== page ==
I’ve been blogging off & on for years, have more recently opened up about my health (or lack thereof ~_^) & feel incomplete when my world isn’t as digital as it is physical yet I stopped updating this blog nearly three years ago. There were a number of practical reasons from repeated moving thus intermittent internet to a steady decrease in that so-called health of mine, yet losing my Grandma three years ago seems to be the real culprit. She taught me, amidst many other marvelous wonders & wisdom like “the dread is worse than the doing,” that people have more than one soulmate; we were each lucky enough to have married ours while also having another in each other — our husbands’ souls being complementary whereas our own mirrored the other’s. I’ll always miss her but, as Dan Fogelberg might say, “I am her living legacy.”
Speaking of legacies, I’ve been challenged by WEGO Health to consider what my own might be. April is Health Activist Writer’s Month at WEGO — a month dedicated to the art of writing… about health — & they’re hosting a Health Activist Writer’s Month Challenge (#HAWMC) with a writing prompt for each day of the month. If not only I but my health were memorialized, there would be purple & prose & poetry & perspectives that would seem more than just passe but downright preposterous. “What wit,” they would say, “what wisdom — no doubt thanx to these loved ones she’s commemorated — but wait; what’s this? Why would anyone have to go without healthcare?! How did she stay so positive despite so very much pain??”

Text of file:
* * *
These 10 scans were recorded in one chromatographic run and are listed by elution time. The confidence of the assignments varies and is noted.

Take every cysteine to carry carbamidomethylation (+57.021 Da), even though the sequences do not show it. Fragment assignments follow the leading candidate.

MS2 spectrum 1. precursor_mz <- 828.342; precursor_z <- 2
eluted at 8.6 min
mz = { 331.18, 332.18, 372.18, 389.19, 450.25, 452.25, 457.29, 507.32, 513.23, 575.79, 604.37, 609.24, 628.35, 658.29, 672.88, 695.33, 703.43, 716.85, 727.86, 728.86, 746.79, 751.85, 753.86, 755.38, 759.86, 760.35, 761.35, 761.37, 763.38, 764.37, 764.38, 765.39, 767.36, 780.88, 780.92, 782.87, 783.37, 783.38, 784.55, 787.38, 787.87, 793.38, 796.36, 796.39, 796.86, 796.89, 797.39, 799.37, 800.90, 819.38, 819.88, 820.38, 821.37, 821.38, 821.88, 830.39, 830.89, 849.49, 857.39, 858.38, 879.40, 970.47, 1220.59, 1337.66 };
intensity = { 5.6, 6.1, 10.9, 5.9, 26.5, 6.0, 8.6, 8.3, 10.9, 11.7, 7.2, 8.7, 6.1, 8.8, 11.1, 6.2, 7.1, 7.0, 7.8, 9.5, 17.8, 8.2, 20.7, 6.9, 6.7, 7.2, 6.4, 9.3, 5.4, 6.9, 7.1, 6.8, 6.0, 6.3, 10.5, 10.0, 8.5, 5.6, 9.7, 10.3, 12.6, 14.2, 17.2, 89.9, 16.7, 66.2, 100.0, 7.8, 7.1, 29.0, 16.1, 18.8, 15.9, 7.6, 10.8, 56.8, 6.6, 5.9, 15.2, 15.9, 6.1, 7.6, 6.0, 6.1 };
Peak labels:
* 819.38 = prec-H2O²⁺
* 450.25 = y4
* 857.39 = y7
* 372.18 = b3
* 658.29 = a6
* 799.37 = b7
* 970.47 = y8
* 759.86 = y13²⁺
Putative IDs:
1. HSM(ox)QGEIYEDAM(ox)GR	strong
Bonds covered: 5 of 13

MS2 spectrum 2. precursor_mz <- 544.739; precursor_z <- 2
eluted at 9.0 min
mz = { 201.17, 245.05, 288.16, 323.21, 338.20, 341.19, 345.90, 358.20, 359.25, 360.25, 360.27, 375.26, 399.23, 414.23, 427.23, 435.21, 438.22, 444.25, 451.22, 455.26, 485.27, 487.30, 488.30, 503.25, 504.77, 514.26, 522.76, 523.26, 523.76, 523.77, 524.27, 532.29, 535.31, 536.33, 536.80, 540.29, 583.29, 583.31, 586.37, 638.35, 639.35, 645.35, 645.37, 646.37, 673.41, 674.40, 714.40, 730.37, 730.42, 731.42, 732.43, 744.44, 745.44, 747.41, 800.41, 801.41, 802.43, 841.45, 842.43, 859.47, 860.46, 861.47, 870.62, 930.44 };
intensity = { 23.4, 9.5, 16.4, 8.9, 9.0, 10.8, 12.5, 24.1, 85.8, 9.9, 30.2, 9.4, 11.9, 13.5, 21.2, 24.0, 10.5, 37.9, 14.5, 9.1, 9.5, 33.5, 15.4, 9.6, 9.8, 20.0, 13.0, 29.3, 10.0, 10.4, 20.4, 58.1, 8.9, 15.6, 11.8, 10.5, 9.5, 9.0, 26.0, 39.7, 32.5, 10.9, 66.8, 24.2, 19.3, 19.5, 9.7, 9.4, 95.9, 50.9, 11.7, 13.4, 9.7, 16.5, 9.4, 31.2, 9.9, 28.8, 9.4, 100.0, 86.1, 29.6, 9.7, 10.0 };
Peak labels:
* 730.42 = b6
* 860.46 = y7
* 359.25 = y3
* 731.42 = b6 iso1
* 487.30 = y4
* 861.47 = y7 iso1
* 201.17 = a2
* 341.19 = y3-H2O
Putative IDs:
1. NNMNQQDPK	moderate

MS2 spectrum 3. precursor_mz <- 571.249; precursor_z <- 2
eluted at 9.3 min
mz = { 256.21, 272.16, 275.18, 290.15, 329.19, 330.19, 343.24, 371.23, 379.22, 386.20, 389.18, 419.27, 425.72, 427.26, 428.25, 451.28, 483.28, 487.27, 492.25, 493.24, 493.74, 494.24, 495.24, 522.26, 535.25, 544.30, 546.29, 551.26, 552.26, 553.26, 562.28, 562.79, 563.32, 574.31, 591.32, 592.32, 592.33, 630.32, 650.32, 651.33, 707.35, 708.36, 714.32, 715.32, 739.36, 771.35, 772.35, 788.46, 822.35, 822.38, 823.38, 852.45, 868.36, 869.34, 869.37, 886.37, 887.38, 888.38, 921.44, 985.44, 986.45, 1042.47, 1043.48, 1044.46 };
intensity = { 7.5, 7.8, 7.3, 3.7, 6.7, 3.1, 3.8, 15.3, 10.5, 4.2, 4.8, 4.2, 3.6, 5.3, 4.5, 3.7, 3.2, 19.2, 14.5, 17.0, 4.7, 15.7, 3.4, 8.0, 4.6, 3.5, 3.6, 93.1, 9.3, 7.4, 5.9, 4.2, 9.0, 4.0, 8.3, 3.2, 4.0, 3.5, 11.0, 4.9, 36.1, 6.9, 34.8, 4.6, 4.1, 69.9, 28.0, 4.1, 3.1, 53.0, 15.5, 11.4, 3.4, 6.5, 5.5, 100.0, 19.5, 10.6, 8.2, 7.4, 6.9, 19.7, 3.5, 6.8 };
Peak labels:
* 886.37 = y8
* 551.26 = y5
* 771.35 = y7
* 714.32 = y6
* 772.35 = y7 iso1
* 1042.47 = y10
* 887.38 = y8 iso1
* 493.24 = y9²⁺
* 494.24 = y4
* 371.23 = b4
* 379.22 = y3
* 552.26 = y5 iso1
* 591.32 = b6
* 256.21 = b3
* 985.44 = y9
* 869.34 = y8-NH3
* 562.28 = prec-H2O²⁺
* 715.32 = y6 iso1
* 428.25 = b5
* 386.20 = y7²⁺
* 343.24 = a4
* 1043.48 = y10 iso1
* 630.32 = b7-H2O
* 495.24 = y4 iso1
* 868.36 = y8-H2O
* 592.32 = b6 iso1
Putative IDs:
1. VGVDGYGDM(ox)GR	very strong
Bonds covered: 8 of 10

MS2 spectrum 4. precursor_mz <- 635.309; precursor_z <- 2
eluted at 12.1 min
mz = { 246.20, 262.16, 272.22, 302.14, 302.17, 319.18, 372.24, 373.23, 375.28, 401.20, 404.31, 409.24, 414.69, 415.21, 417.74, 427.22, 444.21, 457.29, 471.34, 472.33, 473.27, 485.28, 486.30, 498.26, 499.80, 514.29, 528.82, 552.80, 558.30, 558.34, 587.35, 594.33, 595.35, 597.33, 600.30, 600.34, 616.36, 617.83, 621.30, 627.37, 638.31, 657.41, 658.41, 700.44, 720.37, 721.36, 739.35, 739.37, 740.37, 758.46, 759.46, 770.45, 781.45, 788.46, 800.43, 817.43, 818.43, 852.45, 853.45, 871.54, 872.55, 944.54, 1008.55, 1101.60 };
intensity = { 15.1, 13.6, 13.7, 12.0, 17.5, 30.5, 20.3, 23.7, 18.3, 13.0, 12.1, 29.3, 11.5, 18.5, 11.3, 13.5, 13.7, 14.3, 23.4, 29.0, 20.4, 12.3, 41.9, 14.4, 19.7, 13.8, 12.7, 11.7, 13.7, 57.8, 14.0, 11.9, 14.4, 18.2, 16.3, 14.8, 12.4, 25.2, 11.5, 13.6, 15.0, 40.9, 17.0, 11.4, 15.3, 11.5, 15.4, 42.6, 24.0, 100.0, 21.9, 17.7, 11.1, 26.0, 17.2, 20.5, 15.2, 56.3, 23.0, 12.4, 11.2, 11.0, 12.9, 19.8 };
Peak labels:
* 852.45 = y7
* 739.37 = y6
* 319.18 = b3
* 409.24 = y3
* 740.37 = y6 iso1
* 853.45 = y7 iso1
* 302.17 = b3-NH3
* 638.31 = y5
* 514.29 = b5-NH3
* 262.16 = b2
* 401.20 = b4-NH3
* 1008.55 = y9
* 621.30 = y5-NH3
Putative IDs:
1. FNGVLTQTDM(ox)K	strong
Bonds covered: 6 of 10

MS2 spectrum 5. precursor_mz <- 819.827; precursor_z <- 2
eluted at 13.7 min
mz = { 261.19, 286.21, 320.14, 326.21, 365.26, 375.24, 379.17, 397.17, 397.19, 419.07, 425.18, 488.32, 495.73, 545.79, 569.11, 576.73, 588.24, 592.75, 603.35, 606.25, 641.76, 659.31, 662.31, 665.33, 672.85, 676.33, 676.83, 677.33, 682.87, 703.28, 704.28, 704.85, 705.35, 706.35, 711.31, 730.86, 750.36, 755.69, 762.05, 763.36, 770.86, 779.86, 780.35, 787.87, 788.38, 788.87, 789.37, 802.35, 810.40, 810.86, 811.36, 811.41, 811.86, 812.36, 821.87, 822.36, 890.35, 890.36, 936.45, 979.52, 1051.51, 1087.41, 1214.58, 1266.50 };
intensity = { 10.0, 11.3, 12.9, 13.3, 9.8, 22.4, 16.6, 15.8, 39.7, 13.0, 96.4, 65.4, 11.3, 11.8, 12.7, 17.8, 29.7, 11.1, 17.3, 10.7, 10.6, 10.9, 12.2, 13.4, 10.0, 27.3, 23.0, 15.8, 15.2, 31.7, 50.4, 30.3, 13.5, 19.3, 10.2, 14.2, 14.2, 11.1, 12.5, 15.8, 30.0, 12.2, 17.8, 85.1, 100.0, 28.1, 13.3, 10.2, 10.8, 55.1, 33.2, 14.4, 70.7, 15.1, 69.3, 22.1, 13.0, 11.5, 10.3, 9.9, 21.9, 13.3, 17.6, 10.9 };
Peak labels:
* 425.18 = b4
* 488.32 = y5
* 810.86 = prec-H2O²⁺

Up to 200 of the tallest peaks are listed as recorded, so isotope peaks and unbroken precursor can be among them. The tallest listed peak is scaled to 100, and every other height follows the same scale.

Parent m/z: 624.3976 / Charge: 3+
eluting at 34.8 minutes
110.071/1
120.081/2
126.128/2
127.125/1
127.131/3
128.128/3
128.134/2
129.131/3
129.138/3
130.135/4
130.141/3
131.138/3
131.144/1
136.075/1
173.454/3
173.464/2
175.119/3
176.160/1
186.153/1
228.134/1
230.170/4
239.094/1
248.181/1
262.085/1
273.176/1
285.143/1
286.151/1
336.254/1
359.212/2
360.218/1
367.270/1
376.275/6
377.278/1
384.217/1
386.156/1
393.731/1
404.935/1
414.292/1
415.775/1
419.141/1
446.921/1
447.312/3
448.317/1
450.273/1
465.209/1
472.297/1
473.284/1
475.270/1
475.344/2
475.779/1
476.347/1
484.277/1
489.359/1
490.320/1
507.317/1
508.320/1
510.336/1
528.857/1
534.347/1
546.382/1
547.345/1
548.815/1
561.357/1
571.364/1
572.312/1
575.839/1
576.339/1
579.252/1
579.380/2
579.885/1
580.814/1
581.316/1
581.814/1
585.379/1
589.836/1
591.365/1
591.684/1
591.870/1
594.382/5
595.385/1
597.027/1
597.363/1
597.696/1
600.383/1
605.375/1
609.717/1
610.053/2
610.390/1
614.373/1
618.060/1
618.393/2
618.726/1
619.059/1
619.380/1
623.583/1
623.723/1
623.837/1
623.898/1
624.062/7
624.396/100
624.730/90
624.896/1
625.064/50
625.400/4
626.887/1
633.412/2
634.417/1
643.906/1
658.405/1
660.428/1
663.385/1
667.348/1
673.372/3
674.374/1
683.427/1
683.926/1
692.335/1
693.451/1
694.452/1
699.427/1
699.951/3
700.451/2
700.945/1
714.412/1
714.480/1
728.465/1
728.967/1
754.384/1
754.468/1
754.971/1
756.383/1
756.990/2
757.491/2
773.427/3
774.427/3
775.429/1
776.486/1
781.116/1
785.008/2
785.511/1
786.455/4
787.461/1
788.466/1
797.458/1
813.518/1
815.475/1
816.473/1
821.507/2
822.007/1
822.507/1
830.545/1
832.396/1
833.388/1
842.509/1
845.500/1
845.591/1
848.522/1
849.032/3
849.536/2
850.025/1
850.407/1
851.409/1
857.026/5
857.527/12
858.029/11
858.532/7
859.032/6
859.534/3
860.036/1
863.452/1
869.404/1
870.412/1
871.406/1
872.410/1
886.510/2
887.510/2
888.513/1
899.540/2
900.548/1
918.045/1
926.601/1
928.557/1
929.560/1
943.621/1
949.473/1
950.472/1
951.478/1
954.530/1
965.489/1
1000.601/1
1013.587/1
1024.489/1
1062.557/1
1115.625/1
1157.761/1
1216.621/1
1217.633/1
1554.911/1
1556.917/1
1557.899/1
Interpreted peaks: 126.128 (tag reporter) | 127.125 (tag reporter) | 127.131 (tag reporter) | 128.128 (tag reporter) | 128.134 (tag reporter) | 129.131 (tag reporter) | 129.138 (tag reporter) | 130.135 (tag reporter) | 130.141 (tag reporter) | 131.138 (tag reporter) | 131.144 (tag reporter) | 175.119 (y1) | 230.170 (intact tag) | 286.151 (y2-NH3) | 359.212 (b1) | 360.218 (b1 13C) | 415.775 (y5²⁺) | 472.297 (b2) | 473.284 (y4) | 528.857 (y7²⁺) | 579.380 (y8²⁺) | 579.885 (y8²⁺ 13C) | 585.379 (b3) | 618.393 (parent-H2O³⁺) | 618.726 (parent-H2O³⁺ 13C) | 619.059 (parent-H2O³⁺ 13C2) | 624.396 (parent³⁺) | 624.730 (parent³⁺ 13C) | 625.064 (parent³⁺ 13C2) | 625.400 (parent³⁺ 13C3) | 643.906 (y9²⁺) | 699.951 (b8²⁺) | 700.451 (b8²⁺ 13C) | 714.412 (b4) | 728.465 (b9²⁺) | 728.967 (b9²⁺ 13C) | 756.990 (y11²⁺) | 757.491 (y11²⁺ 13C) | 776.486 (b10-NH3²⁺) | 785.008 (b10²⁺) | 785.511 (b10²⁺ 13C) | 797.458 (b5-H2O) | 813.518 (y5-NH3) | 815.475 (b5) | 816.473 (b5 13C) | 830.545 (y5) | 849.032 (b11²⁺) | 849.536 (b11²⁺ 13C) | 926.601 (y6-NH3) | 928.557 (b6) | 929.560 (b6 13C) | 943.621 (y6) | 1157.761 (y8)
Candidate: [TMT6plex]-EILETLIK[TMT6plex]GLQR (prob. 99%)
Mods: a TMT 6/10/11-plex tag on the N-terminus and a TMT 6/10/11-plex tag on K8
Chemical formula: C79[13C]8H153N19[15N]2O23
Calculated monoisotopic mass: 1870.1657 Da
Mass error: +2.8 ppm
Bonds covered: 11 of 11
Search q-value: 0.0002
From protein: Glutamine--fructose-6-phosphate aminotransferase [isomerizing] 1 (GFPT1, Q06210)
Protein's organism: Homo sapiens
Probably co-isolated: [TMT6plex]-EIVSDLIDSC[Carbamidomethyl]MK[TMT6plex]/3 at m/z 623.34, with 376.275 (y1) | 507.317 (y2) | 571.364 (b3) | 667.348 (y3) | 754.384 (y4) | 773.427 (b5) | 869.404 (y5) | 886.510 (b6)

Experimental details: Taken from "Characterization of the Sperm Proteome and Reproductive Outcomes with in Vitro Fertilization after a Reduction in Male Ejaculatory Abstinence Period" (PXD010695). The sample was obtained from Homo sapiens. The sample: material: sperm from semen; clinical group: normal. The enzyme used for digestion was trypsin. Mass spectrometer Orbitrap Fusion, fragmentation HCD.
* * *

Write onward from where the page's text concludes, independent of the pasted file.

As those who open my Health Time Capsule in 100 years get caught up in a collection of my favorite things, from a coffee press to the moonstones from my favorite beach, they find themselves longing for such simple pleasures as a picture forms of someone who makes the most of each moment. Then, reading thru my blogs & books, they discover that the simplicity of my life was a joy but not a choice. The more keepsakes, writings & pictures those future kindred spirits peruse; the more they understand the choice I did make, to enjoy. Each new item expressing my limitations either includes or is closely followed by an expression of appreciation for what couldn’t be limited. In the end, it will be my trusty sidekick, Chester C. Cane, that exemplifies my seemingly contradictory existence for the very need of a cane not only pronounces me disabled but announces my disability for all to see — making my illness less invisible. There again, a potential negative proves to be positive. Just as a cane has its own limitations but helps me better cope with mine, my legacy may be shaped by all I can’t do but will be filled with all the more appreciation for what I can.